Weathering Montana : the social meanings of extreme environments in the Big Sky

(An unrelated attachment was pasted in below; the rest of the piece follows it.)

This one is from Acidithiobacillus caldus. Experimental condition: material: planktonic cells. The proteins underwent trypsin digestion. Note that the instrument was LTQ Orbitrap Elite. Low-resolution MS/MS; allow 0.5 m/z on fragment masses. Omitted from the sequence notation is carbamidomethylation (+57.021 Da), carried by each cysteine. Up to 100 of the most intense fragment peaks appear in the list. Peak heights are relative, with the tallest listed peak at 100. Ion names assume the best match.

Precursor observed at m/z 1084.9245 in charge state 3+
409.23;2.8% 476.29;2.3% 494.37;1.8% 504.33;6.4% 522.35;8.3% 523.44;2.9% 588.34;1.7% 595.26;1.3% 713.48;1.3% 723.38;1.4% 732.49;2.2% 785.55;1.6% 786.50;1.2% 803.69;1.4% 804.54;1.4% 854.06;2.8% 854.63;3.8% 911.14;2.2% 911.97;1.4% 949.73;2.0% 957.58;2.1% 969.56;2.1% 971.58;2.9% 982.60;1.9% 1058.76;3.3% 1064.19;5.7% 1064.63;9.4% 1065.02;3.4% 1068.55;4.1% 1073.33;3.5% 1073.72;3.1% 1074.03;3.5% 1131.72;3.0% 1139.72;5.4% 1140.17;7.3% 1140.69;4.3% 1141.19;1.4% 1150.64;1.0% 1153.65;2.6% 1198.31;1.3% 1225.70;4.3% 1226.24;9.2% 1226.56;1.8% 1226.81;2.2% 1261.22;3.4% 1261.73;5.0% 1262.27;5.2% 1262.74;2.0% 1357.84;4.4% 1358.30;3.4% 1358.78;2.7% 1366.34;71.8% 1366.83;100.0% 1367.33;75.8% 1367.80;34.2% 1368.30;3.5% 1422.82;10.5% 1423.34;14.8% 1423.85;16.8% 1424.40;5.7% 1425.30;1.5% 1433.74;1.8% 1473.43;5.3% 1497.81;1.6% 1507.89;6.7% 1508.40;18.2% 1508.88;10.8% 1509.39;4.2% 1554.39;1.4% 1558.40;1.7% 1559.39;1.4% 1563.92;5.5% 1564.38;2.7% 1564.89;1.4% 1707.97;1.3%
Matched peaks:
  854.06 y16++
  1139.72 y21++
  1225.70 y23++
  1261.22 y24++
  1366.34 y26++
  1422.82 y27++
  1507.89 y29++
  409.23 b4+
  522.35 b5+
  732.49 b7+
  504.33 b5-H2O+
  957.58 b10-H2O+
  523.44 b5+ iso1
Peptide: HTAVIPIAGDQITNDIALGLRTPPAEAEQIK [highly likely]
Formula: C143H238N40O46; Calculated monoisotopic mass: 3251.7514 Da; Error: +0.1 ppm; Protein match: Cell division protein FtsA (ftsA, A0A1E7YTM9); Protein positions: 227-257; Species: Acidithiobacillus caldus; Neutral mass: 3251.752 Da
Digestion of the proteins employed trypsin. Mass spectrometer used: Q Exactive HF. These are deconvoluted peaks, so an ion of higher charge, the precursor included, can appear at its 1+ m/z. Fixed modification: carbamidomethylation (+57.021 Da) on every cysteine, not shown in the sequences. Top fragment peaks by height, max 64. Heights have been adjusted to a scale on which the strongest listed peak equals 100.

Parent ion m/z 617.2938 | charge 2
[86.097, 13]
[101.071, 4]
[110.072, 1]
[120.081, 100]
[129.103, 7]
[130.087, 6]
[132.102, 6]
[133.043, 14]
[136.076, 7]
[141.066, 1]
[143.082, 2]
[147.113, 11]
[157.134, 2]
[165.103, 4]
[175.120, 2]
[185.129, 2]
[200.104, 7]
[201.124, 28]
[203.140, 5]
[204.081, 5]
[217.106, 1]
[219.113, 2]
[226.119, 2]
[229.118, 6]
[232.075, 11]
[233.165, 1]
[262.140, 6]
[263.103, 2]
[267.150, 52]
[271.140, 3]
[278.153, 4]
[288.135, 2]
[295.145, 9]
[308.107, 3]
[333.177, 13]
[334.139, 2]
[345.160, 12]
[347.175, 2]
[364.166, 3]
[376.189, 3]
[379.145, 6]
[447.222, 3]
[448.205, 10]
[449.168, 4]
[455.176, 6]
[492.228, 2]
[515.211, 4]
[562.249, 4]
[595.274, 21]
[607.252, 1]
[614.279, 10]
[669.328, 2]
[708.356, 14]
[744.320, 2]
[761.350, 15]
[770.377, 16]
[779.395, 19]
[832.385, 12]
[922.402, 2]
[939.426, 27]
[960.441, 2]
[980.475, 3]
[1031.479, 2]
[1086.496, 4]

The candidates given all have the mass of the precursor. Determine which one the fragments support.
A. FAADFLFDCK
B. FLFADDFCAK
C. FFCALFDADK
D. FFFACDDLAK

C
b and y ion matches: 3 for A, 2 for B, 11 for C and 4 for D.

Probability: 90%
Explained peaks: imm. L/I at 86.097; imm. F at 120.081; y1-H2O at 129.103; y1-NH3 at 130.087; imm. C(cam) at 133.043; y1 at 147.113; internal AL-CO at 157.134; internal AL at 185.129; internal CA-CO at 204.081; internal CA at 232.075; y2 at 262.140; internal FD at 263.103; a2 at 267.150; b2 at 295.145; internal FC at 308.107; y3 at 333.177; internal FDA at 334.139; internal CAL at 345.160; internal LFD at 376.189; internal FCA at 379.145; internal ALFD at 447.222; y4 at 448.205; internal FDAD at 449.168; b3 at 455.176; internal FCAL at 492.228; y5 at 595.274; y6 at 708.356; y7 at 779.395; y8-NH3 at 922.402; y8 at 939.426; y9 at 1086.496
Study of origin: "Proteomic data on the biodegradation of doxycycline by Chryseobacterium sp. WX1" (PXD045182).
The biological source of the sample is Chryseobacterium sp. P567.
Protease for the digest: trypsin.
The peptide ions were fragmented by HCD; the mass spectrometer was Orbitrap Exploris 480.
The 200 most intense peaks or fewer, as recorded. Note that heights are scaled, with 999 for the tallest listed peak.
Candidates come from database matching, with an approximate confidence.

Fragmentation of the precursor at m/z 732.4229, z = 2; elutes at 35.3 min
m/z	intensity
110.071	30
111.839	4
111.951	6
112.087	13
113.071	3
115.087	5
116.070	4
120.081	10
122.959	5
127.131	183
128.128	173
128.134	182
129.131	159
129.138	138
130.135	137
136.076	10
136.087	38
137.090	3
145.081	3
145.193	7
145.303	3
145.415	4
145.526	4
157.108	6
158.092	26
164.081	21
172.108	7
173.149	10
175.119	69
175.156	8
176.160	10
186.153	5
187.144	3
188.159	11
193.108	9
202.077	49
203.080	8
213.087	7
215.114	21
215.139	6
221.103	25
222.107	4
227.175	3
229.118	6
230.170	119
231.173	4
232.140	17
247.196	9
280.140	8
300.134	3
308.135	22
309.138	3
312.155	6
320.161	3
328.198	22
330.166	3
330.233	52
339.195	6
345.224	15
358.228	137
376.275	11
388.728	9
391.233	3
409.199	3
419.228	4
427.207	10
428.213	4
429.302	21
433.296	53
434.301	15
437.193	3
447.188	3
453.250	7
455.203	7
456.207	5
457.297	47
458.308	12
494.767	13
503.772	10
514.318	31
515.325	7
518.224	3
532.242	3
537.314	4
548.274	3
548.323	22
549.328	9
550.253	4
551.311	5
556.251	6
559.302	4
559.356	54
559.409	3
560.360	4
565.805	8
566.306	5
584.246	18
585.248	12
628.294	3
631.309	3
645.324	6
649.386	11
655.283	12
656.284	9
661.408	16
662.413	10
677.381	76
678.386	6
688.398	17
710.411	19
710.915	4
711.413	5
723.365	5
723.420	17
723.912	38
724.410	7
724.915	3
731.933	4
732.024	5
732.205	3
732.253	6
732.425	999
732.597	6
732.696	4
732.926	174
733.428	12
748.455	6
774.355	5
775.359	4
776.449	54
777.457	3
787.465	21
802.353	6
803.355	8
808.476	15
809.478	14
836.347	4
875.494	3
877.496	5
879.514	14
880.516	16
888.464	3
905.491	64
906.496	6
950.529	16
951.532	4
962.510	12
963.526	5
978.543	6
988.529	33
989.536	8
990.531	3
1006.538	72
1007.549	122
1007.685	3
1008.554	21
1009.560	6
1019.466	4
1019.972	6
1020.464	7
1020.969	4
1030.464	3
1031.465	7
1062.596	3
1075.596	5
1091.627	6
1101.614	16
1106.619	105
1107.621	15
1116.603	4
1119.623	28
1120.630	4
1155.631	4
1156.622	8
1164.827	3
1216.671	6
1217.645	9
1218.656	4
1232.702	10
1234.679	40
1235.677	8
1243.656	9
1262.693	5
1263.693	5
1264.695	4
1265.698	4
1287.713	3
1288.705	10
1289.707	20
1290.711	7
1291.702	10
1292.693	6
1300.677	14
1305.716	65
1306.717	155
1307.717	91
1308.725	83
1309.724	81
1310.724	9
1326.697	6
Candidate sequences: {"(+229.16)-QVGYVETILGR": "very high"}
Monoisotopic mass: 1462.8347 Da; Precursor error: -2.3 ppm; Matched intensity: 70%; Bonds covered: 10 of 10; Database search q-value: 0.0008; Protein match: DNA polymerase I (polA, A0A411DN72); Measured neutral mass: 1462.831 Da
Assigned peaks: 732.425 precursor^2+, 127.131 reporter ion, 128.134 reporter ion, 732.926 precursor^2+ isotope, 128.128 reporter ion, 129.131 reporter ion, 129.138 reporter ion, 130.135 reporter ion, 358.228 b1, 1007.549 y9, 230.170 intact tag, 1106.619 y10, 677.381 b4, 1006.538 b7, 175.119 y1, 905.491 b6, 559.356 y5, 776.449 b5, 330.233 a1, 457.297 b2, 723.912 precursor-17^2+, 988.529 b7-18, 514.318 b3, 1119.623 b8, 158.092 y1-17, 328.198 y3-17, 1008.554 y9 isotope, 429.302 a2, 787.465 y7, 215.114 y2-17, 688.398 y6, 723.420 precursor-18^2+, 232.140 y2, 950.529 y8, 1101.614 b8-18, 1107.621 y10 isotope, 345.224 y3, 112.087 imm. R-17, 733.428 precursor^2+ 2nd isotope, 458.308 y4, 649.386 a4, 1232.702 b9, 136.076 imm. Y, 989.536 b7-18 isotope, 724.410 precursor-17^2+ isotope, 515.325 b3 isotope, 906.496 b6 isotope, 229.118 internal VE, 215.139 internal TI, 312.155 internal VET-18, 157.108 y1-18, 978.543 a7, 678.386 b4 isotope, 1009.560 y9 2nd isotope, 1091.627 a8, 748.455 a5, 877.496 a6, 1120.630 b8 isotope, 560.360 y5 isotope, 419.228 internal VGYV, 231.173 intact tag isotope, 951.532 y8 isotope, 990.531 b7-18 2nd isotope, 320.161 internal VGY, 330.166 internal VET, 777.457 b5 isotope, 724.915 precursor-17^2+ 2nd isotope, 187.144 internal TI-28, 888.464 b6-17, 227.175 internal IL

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Historians have largely ignored the influence of weather and climate on people. In Montana, this has certainly been the case. In a state where meteorological stability is ephemeral, society is consistently challenged by the extreme nature of Montana’s environment. In my thesis I argue that the term weather, which is a social construction, is flawed for assessing Montana’s meteorological instability because it relies on a methodology that sees temperature and precipitation in average or normal conditions. I also argue that the extreme nature of Montana’s environment has helped to shape the societal infrastructure of the state, which has in turn strengthened the Treasure State’s historical narrative. This nascent methodology requires a comprehensive understanding of meteorology from a state, regional, and global perspective. The combination of latitude, atmospheric circulation, land-water distribution, and topography act in concert to create the variability associated with Montana’s natural environment. From a societal perspective I have relied on a combination of primary and secondary source information to interpret the perceptions of people and their relationship to Montana’s natural environment. The human journey in Montana has historically been influenced by the severe nature of the state’s weather and climate. From Native Americans to Euro-Americans, evidence of societal development in Montana, especially in agrarian enterprises, indicates that the construction of place has been largely influenced by the meteorological variability of Montana’s natural environment. As long as Montana’s natural environment continues to be influenced by meteorological instability, people will continue to challenge themselves against an environment of extremes. My hope is that future scholars interpreting the bond between people and weather will help to strengthen the methodology linking human beings with their nature environment.